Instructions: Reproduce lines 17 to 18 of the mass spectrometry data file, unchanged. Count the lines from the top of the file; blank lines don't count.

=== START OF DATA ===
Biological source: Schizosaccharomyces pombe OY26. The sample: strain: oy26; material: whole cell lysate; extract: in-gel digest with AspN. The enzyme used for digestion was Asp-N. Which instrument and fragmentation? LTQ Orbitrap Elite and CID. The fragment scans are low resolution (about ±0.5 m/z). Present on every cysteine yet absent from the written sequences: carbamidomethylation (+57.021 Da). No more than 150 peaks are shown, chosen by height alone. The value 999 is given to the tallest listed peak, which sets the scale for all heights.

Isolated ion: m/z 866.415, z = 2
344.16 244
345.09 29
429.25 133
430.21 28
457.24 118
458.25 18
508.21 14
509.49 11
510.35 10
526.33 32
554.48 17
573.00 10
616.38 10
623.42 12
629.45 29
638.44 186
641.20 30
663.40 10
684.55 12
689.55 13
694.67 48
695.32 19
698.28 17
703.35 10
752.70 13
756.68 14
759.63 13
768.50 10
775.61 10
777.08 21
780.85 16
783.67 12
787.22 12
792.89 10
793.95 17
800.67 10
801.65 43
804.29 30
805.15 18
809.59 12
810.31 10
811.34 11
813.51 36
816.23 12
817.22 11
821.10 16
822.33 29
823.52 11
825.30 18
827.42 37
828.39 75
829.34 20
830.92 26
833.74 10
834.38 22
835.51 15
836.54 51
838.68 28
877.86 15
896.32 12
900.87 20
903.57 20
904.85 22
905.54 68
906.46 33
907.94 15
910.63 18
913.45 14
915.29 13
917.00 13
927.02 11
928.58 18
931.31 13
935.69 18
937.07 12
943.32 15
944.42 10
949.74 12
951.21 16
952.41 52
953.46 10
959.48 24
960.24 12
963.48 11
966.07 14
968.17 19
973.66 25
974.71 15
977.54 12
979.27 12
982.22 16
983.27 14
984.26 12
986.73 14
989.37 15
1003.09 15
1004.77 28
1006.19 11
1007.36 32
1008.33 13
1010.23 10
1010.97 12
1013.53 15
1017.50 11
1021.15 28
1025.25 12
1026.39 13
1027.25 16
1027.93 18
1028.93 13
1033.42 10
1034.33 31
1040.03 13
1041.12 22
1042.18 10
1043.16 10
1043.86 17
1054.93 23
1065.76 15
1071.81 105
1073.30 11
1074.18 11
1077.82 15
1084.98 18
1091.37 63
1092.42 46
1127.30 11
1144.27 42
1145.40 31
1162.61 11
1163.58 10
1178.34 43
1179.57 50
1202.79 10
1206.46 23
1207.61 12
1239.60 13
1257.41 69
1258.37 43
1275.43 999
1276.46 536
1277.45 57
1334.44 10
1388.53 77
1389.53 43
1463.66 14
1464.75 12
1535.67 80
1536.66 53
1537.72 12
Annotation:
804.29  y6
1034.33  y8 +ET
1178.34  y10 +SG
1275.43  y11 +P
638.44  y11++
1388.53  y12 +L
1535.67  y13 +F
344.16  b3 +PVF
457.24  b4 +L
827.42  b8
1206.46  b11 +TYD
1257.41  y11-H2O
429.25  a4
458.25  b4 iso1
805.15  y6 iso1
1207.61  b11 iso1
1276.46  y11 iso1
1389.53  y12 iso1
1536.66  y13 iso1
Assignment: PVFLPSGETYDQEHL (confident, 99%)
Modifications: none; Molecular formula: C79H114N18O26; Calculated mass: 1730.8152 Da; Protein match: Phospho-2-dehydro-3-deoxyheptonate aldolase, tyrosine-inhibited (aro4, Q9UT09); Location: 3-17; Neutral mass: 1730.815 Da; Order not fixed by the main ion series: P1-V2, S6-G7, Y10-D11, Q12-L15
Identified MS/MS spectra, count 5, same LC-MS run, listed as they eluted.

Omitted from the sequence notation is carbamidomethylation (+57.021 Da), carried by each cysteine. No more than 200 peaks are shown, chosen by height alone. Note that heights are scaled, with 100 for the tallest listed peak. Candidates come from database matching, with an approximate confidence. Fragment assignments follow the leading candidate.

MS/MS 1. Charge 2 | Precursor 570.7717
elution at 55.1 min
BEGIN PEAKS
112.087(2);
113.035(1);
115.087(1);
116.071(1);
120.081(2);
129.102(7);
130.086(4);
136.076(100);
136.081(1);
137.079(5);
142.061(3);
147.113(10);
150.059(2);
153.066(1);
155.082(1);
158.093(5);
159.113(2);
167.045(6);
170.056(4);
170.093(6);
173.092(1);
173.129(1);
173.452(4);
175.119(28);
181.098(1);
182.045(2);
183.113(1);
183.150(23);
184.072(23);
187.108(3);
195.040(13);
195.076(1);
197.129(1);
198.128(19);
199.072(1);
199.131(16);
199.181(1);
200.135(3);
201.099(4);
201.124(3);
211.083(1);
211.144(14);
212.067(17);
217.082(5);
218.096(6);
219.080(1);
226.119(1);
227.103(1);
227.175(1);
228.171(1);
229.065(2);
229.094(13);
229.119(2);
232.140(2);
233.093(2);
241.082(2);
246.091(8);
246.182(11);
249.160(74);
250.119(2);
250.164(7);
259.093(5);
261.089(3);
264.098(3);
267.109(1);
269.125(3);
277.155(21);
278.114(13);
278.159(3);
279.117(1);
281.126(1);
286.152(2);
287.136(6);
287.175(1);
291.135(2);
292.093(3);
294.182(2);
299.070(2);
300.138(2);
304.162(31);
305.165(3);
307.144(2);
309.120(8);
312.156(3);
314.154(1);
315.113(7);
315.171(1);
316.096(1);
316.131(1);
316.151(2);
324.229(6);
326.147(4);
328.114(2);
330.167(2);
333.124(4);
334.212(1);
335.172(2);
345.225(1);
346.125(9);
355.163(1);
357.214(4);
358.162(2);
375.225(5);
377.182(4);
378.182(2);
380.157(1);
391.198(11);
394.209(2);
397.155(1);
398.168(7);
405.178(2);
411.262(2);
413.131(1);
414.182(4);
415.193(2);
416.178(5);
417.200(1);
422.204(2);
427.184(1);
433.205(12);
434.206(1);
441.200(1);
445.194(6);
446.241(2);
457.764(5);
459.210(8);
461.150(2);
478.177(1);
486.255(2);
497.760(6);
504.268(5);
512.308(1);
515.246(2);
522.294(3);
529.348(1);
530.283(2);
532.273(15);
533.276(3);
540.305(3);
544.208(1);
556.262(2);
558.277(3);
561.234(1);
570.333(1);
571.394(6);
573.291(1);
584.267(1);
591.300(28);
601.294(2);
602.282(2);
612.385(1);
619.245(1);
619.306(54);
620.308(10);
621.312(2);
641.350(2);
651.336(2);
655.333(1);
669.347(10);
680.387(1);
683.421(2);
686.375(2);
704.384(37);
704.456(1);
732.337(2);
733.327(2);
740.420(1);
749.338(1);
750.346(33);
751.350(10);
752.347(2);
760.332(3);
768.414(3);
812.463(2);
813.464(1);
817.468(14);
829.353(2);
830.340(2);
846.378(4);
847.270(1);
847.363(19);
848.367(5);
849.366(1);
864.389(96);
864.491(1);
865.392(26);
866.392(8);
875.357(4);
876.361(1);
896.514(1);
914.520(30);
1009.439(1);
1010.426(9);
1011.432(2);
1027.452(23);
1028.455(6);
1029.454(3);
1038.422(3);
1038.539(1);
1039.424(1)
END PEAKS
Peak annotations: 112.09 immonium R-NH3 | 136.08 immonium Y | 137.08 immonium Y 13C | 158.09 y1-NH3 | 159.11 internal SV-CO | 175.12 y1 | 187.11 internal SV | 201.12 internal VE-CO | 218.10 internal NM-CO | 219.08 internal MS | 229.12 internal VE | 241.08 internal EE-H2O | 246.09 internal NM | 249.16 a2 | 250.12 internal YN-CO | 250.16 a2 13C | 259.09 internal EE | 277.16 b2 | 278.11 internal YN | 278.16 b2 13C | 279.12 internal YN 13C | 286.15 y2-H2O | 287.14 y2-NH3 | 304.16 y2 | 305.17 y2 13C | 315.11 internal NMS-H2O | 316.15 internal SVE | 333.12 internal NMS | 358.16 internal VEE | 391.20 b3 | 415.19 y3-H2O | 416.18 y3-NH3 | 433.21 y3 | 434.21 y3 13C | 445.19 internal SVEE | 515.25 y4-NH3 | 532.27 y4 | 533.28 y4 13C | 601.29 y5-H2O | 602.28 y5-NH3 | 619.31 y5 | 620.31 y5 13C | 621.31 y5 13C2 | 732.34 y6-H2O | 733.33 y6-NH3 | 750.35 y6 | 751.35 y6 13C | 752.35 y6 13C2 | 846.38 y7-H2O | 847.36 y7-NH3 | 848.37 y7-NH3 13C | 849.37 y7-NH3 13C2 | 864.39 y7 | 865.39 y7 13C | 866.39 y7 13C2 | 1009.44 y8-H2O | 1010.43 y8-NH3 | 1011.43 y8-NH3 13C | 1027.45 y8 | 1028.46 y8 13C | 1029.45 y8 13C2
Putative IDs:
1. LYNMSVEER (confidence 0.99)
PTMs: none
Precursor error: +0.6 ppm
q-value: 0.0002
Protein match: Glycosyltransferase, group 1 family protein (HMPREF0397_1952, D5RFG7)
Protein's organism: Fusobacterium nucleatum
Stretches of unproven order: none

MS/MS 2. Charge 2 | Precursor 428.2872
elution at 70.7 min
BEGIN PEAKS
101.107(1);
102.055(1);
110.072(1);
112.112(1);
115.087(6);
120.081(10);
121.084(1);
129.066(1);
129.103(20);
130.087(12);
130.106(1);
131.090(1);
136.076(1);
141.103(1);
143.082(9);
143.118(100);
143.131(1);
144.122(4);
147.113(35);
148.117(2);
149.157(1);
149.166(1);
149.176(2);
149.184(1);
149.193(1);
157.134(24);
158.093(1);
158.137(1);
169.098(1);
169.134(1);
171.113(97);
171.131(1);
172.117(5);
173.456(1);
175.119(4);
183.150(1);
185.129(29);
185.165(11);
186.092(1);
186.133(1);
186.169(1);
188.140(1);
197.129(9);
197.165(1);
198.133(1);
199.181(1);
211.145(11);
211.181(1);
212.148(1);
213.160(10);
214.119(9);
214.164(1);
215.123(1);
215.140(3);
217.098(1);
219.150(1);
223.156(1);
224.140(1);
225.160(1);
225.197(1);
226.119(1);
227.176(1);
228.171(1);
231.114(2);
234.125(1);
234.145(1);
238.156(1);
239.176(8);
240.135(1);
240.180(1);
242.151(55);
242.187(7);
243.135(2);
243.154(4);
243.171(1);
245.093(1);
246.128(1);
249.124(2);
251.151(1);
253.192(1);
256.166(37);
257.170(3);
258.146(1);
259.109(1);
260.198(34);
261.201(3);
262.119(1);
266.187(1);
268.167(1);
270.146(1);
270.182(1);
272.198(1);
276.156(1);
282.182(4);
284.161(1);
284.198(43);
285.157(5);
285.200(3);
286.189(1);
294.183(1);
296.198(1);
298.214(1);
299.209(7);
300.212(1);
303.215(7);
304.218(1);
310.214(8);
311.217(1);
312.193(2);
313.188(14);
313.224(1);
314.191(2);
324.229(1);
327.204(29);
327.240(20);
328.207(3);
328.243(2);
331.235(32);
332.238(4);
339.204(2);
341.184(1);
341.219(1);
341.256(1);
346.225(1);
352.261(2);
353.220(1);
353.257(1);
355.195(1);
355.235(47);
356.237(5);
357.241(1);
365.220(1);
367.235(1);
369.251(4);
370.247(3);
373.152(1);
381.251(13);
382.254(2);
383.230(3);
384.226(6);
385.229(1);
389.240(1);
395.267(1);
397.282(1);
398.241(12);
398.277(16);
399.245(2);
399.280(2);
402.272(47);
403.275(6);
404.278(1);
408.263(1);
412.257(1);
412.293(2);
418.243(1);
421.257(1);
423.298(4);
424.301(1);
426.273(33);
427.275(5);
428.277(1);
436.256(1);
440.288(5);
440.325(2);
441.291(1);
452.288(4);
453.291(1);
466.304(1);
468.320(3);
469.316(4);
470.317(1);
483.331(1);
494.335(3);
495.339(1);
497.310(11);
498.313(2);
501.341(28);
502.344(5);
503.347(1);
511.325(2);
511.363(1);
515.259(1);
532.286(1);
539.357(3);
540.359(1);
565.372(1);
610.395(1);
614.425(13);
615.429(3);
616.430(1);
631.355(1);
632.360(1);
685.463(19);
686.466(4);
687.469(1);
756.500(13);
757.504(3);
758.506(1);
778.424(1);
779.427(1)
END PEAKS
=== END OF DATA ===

629.45 29
638.44 186